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Printed from https://www.writing.com/main/view_item/item_id/2229334-Clearing-Up-a-Rainy-Day
Rated: E · Short Story · Personal · #2229334
Isolde is at university when a family problem throws her plans off-course.
         Dust hung in the air at the brick, college library. At a lone table, Isolde scanned through her to-do list in her overflowing planner. She held a pen that she clicked so the tip went in and out. Then the other hand clicked on the trackpad of her laptop to check her emails. Her emerald eyes glanced at a phone notification that drifted onto the screen. But she turned back to her emails. However Isolde looked again and she dropped the pen with, to her, a deafening sound as it hit the table.
         She properly read the message from her mom in California. The word "divorce" seemed to be bolded. Isolde stood up on suddenly shaky legs and the chair screeched against the wood floors. She closed her laptop and watched her feet quickly guide her through the maze of tables. Isolde wrapped her arms tightly around herself and went into the dingy, tiled bathroom. The biggest stall was the farthest from the entrance to the bathroom and she slipped into that one. Her unsteady fingers locked the door then she slid down against the wall until she was sitting on the cold tile. The tears began to fall without hesitation like raindrops chasing each other on a window. The tears were silent though, eerily calm as they slid down her cheeks.
         But clocks keep ticking even when worlds, families fall apart. Unbeknownst to Isolde, her phone's alarm had been buzzing for a few minutes to remind her it was time to switch from doing work for her English degree to her history one. The weekly timetable in her messy planner with every second in her life planned waited impatiently to be checked as usual. The leather watch that was once her dad's continued to move and the world continued to spin. Others continually went in and out of the bathroom while Isolde felt frozen to the floor. Rain outside began to pound on the roof of the library and wet students came laughing into the building.
         As most stories have an arc with a climax so did tears. Her face was in her hands and her breathing began to be under control. The rain slowed eventually until it was only a drizzle. After rain there's a rainbow but there was only a grey sky as Isolde stood with the help of the grab bar. There were puddles left outside as the calm after a storm washed in.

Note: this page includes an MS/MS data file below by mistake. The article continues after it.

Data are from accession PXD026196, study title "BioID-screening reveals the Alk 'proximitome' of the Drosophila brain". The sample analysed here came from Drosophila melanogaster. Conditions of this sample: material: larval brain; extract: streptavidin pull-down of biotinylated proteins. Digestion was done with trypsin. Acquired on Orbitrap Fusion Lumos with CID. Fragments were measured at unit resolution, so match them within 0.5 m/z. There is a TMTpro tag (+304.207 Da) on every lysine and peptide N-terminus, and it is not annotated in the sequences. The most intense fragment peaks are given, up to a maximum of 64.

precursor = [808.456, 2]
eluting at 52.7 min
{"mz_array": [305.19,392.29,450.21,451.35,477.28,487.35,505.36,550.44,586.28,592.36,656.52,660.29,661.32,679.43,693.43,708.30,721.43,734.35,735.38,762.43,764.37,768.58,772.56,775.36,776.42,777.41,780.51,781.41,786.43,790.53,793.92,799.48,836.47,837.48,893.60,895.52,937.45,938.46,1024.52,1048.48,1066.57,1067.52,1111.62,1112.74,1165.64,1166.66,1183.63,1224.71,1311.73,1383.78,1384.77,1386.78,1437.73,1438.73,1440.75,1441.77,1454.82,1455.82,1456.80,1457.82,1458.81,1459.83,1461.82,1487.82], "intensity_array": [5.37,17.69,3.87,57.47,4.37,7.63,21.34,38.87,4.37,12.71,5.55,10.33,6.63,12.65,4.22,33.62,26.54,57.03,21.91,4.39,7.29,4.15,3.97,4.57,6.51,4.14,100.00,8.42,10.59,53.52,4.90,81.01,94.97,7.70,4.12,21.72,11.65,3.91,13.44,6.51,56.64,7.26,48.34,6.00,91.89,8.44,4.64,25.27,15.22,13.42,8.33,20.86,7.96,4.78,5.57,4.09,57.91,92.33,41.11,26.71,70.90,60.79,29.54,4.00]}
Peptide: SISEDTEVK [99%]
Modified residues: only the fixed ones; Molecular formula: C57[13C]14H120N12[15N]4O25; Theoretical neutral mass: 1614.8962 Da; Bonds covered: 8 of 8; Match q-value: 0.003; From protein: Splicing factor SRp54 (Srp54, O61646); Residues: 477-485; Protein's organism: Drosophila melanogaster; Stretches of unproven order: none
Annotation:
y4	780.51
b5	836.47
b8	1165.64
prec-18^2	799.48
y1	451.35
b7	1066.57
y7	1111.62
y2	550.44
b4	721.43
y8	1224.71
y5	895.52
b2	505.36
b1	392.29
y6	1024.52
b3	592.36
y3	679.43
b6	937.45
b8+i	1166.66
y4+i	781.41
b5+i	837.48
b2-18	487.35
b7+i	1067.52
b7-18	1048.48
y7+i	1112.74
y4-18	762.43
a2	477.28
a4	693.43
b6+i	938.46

Back in her dorm, Isolde showered and let more tears fall in rhythm with the warm running water. She changed into a bottle green hoodie and jeans. In the bathroom mirror Isolde glanced over her appearance. She patted down her wet, brown hair and noticed that her eyes were no longer as red as before. Isolde straightened up her posture and exited the bathroom into the hall. She squeezed past two laughing girls in skirts and high heels.
         "Isolde!" A friendly, female voice called. Isolde jumped slightly and turned around to see the two girls she just passed. The one who talked had red hair, blue eyes, and a sideways smile. Isolde thought her name was something like Poppy. The other one had blonde hair and steady, brown eyes. Isolde didn't know her name. Isolde glanced at the blonde in a red skirt and black tank top then Poppy in a blue skirt with a black off the shoulder top. She looked down at her jeans and hoodie then pulled an arm around herself.
         After a moment of pause, Isolde spoke, "hi."
         "Doing anything this Friday night?" Poppy asked.
         "No," Isolde answered and put her hands in her hoodie's pocket.
         "Do you want to go out with us?" Poppy did most of the talking while the blonde smiled at her side.
         "Oh I was planning on staying in tonight. Sorry."
         "No need to apologize. We'll see you around," Poppy said with a smile.
         "Oh," Isolde looked around the hallway, "great. Have fun." The girls waved their farewells then continued down the hall. Isolde rocked back and forth on her heels watching them until they left the building. She exhaled and went to her room at the other end of the hall. Isolde sat at her desk to finish up the work she should've done earlier. But first she spent a moment watching the rain begin to fall again making the sidewalks slick and shine underneath the lampposts in the night.

         The end of her first semester at an Ivy League college came fast. It happens when every second of Isolde's life is planned with study sessions, classes, and work as a freelance editor. She continued this jam-packed life without time to breath or feel until she was packing a suitcase to return home for the holidays. The floor was loud with holiday music and laughter. It was quieter though at the end of the hall in Isolde's room where she could pack in peace. Soon enough she was quietly disappearing from her college's beautiful, Georgian style campus in the early morning and onto an almost eight hour connecting flight to Los Angeles.